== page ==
TORTS-LIABILITY FOR INJURIEs-REPRESENTATIVE CHA.RACTER.
An action cannot be maintained against an executor or trustee in his representative character for a wrongful act which was not committed by hun in his official capacity. 2.
8AME-WRONGFUL USE Oll' ONE'S OWN PROPERTY.
Whoever, for his own advantage, authorizes his property to be used byanother in such manner as to endanger and injure, unnecessarily, the property or rights of others is answerable for the consequences whether the injury be caused by negligence or by the erection of a nuisance. 8.
8AME-lNTERP08ITION 011' THIRD PARTy-NOT TO ExCUSE.
The mere fact that a third person is interposed between the owner or principal and the party injured will not affect the responsibility of him who originates and sanctions the injury.
011' UNFIT AND UNSAFE BUILDING.
Where a party leased a building 88 8 storehouse which was unfit and unsafe for use as a storage warehouse, and it fell without any fault contributillg to the fall on the part of the lessees or of the plaintiff, thereby injuring the house of the plaintiff, which was adjoining thereto, such lessor is liable for the injury.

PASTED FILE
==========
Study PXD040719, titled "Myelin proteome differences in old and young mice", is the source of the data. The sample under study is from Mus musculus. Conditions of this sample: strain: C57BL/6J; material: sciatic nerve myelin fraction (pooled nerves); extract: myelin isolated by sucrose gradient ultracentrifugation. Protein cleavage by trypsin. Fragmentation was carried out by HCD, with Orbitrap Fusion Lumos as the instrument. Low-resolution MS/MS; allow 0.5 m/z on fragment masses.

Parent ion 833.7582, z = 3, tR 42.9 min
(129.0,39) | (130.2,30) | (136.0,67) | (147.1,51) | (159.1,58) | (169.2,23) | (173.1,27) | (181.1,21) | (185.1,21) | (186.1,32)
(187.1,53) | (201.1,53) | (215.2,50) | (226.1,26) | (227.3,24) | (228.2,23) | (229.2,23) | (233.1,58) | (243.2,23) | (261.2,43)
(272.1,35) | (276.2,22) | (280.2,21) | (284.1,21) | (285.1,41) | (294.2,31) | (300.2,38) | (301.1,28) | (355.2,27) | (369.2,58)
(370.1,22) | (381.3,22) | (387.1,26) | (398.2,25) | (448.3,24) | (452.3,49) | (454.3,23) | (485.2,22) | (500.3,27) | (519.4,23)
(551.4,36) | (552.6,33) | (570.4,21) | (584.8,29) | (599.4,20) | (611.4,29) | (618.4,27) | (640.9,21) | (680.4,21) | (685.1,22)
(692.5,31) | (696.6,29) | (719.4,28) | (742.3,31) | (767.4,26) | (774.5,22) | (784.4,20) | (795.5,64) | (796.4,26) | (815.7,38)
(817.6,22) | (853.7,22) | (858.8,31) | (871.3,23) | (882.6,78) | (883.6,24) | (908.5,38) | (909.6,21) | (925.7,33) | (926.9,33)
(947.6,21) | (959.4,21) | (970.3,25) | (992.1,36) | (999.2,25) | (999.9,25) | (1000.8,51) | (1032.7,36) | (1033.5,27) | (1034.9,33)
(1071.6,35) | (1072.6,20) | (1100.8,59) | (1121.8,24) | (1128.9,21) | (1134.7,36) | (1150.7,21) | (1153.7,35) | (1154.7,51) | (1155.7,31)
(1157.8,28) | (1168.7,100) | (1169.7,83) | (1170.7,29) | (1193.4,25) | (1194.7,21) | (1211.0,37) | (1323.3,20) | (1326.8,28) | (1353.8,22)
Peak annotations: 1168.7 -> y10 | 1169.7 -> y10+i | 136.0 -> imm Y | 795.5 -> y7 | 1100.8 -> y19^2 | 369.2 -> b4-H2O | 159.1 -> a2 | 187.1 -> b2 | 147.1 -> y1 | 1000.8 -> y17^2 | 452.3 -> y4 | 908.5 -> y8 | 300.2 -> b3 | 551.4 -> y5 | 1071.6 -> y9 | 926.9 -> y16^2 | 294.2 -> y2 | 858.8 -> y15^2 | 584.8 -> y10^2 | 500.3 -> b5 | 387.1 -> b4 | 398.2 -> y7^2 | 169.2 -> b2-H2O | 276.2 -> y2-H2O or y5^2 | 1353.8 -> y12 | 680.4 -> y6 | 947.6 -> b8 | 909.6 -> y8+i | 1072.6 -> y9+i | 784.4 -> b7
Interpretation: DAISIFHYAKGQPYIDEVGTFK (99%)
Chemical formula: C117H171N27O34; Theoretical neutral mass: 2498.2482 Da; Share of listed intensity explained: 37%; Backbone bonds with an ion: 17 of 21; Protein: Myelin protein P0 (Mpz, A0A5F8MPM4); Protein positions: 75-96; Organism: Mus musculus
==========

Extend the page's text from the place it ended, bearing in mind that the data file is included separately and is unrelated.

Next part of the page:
WALLAOE, C. J. The defendants are sued personally, and also in their representative capacity as executors and trustees, under the will of Calvin Stevens, deceased, for damages alleged to have been sustained by the plaintiff by the fall of a building owned by the defendants as such executors and trustees, and which had been leased by them for a storage warehouse. The jury found for the plaintiff, and under the instructions of the court their verdict established two propositions: Fir8t, that the building was unfit and unsafe for use as a storage warehouse at the time the defendants let it for such use ; and, second, that the building fell without any fault contributing to the fall on 'the part of the lessees. The plaintiff was the occupant of an adjoining building, and the verdict of the jury further established that there was no contributory negligence on the part of the plaintiff. Upon what theory the defendants were sued in their representative character, and by what rule law their liability in such character can be sustained, has not been satisfactorily shown. The question was reserved upon the trial, but no authority has been adduced to change the opinion expressed by the court upon the trial, that an action cannot be maintained against an executor or trustee in his representative character for a wrongful act which was not and could not be committed by him in his official capacity, but which, because it was a wrongful act, was in excess of his authority.